Last weekend, the 19th Eritrea Scandinavia festival took place in Spånga, in northern Stockholm. Featuring seminars, theatre, music and food, it also drew protests against its links to the Eritrean state.
The organiser of the festival, Sirak Bahlbi, told Radio Sweden that the event had received a turnout of 5000 on Friday night.
“It’s probably one of the largest Eritrean festivals in Europe,” he said.
Vanessa Berhe, an Eritrean-Swedish student from Stockholm, was in charge of the protest against the festival. Her uncle, Seyoum Tsehaye, is a journalist who has been imprisoned in Eritrea since 2001.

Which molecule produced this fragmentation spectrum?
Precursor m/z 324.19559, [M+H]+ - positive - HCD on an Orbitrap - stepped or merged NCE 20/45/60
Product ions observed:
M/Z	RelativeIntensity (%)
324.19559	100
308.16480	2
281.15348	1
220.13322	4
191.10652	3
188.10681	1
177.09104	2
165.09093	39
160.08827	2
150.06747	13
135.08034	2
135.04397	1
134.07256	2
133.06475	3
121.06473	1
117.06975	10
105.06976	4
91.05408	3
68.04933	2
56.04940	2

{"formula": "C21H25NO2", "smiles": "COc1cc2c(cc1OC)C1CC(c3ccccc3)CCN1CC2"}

I’m against the festival because the organisers are the Eritrean government. This government is a dictatorship … and they are using this as a platform for their politics.”
Bahlbi stressed that the event was primarily a cultural affair. He confirmed that a number of Eritrean officials, including Eritrea’s foreign minister Osman Saleh, had been invited to give talks, but that these were “open for people to ask any questions”.
Eritreans are the fifth largest group seeking asylum in Sweden, with 531 people seeking asylum this year, as of June.
According to Christer Zettergren at the Swedish Migration Agency, one of the main reasons people flee the country is an “inhumane” military or civil national service, frequently coloured by torture and sexual violence.